She’d been experiencing “incredibly painful” symptoms since the age of 15, including a cyst that had burst on one of her ovaries, leaving her hospitalised. But it wasn’t until years later that she took action, reading up on diet and lifestyle changes that might help in place of medication.
“Instead of throwing more drugs at the problem, I looked at why does the problem exist,” she told Yahoo Lifestyle.
Via her research, she learned that PCOS is linked to insulin resistance. In fact, according to the Cleveland Clinic, “insulin resistance is one of the root physiological imbalances in most, if not all, PCOS.”
Jillian decided to overhaul her diet in an effort to “sensitise” her body to insulin. This new eating regime involved “no fake sugars, no processed sugars, no processed grains” or “things that drive insulin to the roof.”
“And over time, I pretty much had the situation under control,” she said, adding that since adopting these changes, she hadn’t “had an issue in about 20 years.”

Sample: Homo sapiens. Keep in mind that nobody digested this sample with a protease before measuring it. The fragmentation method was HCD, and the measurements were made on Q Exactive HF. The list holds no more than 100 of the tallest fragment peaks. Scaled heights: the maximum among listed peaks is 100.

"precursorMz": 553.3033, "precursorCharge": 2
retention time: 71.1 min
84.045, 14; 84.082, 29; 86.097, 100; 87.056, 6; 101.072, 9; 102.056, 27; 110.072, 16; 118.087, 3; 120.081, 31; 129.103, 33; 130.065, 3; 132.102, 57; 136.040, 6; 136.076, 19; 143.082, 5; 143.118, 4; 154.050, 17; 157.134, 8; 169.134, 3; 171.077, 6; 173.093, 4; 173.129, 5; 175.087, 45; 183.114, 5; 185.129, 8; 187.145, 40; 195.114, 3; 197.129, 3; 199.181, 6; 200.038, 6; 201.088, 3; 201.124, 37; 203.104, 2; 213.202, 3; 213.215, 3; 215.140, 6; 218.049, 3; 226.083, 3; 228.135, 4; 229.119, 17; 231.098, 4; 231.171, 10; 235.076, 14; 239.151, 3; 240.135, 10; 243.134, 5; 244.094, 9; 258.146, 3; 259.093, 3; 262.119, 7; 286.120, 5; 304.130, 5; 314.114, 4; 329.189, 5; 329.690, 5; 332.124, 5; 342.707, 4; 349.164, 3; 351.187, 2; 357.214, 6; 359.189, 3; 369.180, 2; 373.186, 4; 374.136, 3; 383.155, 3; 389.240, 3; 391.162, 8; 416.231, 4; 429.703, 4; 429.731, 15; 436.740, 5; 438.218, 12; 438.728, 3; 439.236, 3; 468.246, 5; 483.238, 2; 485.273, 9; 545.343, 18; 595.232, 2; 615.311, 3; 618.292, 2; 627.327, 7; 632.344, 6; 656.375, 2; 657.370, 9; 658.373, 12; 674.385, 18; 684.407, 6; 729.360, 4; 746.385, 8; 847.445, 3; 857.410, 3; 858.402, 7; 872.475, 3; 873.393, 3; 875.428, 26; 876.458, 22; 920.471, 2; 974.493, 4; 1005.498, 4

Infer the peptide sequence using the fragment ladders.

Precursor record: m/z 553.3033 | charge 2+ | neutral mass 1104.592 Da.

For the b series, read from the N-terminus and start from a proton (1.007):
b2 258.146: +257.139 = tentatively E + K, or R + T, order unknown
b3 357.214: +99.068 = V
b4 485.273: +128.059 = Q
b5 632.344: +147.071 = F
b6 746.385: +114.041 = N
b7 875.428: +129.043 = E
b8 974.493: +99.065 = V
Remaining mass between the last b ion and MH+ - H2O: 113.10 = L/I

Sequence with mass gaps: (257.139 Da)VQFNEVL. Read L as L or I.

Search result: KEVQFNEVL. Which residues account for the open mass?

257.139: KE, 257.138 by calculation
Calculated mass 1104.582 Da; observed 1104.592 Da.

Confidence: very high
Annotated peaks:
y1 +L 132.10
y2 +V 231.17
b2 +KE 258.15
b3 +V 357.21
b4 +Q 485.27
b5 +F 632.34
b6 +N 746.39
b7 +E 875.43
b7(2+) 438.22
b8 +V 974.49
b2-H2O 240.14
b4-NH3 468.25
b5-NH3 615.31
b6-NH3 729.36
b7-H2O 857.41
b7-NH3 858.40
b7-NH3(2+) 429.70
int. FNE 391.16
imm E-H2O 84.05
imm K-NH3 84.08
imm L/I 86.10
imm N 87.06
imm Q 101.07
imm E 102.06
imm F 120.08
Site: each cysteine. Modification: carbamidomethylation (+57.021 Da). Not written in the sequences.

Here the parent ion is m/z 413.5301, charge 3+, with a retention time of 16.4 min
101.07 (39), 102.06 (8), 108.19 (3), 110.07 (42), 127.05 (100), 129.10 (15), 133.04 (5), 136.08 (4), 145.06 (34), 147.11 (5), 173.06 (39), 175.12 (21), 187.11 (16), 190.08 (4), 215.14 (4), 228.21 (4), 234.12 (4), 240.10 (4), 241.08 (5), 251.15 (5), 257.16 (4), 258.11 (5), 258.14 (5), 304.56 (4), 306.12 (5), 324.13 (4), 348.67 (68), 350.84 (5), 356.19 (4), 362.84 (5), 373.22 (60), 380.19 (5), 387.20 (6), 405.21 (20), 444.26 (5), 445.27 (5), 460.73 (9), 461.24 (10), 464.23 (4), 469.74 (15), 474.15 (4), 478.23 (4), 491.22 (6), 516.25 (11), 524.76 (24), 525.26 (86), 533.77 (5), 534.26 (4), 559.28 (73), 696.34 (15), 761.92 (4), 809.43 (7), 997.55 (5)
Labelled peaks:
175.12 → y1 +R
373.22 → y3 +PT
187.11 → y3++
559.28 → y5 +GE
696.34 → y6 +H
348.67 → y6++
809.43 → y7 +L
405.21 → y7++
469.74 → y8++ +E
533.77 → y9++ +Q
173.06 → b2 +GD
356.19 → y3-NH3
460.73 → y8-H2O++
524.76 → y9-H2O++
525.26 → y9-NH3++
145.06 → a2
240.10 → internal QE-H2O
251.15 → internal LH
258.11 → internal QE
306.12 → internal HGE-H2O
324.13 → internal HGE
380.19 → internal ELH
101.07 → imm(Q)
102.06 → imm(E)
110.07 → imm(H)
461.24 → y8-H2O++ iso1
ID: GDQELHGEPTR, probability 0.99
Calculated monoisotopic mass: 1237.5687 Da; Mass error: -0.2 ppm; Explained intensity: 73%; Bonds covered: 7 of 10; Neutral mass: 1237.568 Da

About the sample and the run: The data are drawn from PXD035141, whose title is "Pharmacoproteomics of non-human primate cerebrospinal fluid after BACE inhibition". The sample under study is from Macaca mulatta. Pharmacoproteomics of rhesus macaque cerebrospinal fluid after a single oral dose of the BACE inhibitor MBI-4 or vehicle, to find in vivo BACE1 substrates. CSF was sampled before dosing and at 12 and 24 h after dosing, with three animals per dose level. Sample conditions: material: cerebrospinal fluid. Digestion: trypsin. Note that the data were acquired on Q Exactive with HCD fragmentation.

“It’s about eating right, working out, and eating clean. A lot of chemicals that are in our food wreak havoc on your endocrine system.”
But despite her good health, Jillian doesn’t want others with PCOS to knock back the pill if it’s prescribed to them. After all, research shows this form of birth control can help regulate periods and lower androgen levels.
“I’m not saying if your doctor puts you on a birth control pill, say no,” Jillian explained. “I’m just saying for me personally, I was able to manage the situation with lifestyle.”